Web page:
Popping the question and getting a ‘yes’ is the easy part. After that, you’re going to have plenty of big days planning for The Big Day. Here are some wedding registry tips to help you sort out what’s right for you and your betrothed’s wedding day.
Planning a wedding is a big deal. There are venues to book, parties to cater and organising a registry can be one of the last items on the checklist. To set you up for married life, we talk you through the etiquette for doing your wedding registry right and offer tips on avoiding raising the hackles of irritable relatives. Enjoy your wedding day with family and friends, and don’t end up with a houseful of gifts you didn’t ask for.
Getting the word out
In general, asking people to give you presents is a bit rude, and so it’s considered taboo to provide your wedding registry details on your save-the-date. There are a few different ways you can let people know you have a registry without rubbing them up the wrong way.
Traditionally, it was all word of mouth and a bunch of “they would love a decanter” from those close to you. Today, we have the internet, so creating a web page (sites like WordPress and SquareSpace make this super easy) for your wedding with details of the registry – and then popping the URL on the invite – is a good workaround. Including details with bridal shower invitations is okay as well, because someone else usually hosts the event. Protect your loved ones Insuranceline is a leading provider of funeral, life and income protection insurance. Get access to flexible and affordable insurance for everyday Australians.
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Put some thought into what to include
With your partner, make lists of what you have, what you need and what you’ll be replacing in the future. Talk through and agree on the styling of your home. There’s no need to choose traditional, ornamental homewares if they’re not you and will forever take up cupboard space. This goes for aspirational gifts as well. You might like the idea of using a pasta maker but don’t actually have the patience and passion to do it. Owning the appliance probably isn’t going to suddenly inspire you.
My friend and her partner share a deep love of books – even the table settings at the wedding were stacks of old classics. Since they had lived together already for several years (and felt they already had everything they needed for their home) they extended their bibliophilia to their registry. Their bookshelves could never be too full and the registry became a reading wishlist – perfect for their small guestlist. (It was also an opportunity to write personalised messages in the front covers that they can look back on.)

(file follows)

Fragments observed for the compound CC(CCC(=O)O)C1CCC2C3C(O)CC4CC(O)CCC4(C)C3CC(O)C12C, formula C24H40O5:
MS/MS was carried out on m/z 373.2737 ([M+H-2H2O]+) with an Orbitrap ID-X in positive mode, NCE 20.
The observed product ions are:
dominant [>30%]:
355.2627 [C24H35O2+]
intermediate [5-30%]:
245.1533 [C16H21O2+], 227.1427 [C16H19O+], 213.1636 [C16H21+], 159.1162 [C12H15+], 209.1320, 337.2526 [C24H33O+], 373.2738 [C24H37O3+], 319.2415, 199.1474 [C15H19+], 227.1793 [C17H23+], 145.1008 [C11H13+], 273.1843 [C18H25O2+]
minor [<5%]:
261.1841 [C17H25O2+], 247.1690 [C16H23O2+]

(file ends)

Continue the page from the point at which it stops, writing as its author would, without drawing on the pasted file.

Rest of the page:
Plenty of websites – like Not Another Toaster - allow you to set up registries centred around a theme, or to include gifts like honeymoon activities.
The asking for cash debate
Another wedding registry taboo is asking for money instead of a gift. Older generations dislike the idea, yet many people are gravitating away from even having registries altogether. It’s more tasteful to ask for contributions toward big ticket items like a Thermomix, setting up a nursery or a travel fund. It’s best to give people the option and only suggest a contribution to a Wishing Well than make it a directive. That way they can give you a present if they prefer and everyone saves face.
Cater to your guests needs
It’s pretty nice that your friends and family are buying gifts, so make it simple for them to do it. Open up your registry early (after your engagement is acceptable) and close it late so people have as much time as they need.
Making it online is great for those who prefer shopping online, but it’s also a good idea to provide some options in bricks and mortar stores. Not everyone on your guestlist will be web savvy. Fit every guest’s budget by offering choices at different price points and update what’s on there as available gifts start to dwindle.
If your guests are travelling great distances to be there for your nuptials – and potentially at great expense – let them know they don’t need to get you a gift.
The final word
When you’re unwrapping wedding presents, keep notes on who gave you what. It’s good manners to thank them for the specific gift with a personal, hand written card no later than eight weeks after the wedding.